Sanshutei Tea house
This structure was transferred to the Isuien Garden by KIYOSUMI Dosei in the 1670's as his secondary house. Guests can enjoy the view of the Front Garden while having a lunch or powdered green tea.
Hyoshintei Tea house
This tea house was built in the early twentyth century, recycling the eighth-century wooden boards originally used in the construction of the Shin-Yakushi-ji Temple. Its interior is in the shoin style or a traditional interior of Japanese reading room since the medieval period. In the early twentieth centuries, this tea house was used for tea ceremonies and gathering for composing poems. You can still enjoy having green tea, viewing the Back Garden. Moreover, looking at the Garden through extremely thin, hand-crafted glass windows gains special sense or taste because this very few of kind of glasses survive in Japan now.
Seishuan Tea house
This tea house was designed and built as a copy of the Yuin Tea House, nationally designated important cultural property, and owned and maintained by the Ura-Sen Family. It was erected under the guidance of SEN Yumyosai, the twelfth generation great tea master of the Ura-Sen Family. It is featured by the use of yoji (toothpick) style pillars, which gives you an impression that the interior is more spacious than the reality.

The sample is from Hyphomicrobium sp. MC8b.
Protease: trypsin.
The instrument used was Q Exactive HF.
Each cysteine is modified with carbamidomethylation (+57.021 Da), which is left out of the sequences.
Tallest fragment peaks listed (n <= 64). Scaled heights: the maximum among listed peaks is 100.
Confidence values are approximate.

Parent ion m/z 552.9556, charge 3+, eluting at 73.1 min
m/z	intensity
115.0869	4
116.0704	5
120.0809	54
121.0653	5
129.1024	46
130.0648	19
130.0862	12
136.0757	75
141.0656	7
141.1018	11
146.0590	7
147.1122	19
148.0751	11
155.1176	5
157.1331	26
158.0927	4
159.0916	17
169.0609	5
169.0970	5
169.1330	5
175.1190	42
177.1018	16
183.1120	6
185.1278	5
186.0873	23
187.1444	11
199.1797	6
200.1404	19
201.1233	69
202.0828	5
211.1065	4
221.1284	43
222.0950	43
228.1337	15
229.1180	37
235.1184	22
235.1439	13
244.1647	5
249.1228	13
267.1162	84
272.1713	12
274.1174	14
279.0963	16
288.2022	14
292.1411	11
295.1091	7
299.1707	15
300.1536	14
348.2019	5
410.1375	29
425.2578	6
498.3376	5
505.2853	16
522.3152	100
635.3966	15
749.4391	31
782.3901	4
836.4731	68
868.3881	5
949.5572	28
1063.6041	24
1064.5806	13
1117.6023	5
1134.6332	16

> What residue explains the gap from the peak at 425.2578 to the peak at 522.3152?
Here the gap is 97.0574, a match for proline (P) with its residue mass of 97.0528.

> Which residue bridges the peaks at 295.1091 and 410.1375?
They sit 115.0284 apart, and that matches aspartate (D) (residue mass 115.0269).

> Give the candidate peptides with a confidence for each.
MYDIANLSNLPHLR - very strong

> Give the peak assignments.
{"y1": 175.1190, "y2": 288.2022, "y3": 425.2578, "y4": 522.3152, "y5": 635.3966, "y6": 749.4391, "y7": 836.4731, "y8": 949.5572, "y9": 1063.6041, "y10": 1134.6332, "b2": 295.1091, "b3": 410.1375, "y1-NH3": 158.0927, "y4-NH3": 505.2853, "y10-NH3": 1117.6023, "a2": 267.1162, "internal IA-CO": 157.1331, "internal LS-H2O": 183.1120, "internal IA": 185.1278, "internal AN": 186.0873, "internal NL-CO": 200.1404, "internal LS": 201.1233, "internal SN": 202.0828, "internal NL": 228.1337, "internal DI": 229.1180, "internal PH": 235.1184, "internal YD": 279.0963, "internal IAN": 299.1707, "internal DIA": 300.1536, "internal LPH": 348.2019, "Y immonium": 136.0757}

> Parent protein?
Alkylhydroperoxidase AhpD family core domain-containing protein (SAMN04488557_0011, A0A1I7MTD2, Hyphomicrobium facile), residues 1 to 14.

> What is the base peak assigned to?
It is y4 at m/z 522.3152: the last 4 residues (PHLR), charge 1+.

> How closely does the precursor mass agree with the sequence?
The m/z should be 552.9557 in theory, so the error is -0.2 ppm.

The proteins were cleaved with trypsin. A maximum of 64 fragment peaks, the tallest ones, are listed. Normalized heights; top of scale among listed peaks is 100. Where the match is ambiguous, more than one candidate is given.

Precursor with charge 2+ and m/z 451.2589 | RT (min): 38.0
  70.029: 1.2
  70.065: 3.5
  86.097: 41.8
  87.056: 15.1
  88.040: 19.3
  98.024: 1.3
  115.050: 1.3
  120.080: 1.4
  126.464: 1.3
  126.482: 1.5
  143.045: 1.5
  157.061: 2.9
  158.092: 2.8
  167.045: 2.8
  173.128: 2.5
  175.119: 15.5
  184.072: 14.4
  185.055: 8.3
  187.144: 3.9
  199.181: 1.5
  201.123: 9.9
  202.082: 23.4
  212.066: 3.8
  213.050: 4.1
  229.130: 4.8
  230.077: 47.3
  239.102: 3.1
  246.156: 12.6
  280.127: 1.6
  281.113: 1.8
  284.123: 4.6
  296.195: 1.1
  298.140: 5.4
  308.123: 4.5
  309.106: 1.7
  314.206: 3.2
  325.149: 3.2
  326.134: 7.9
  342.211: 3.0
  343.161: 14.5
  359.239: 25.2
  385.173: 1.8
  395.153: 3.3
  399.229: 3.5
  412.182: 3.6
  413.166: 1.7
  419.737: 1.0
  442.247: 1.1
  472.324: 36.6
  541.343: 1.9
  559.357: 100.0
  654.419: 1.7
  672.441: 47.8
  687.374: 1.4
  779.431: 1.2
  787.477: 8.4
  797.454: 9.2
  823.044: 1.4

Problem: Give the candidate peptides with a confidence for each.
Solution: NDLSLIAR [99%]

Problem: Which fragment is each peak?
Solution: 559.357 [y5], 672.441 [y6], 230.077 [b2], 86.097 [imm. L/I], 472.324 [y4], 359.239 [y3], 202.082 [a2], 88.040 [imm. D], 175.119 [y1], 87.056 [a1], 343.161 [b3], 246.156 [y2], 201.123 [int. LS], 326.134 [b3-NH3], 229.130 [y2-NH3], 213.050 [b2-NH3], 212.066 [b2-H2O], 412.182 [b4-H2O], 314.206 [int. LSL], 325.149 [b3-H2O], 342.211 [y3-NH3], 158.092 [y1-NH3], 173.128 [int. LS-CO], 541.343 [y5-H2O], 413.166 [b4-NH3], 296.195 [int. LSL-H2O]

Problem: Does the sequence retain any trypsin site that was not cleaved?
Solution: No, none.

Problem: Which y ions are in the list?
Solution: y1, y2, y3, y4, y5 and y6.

Teishuken Tea house
It was originally erected by KIYOSUMI Dosei in the 1670's as a tea house for enjoying Sencha,steeped green tea. It was then re-modelled by SEKI Tojiro in the late nineteenth century, by adding a terrace, in order to use as a wait room for a tea ceremony conducted by the Ura-Sen Family. It is featured by a circular window, rather unusual in Japan.
This structure was transferred to the Isuien Garden from the Hotoku-ji Buddhist Temple in the early twentieth century by SEKI Tojiro. The Hotoku-ji was the family temple of the Yagyu Clan who served for the Tokugawa Shogunate. This structure was about to be torn down, but SEKI purchased it.
Clicking a "month" shows pictures of flowers blooming in that month. Clicking a "flower" shows pictures of the flower.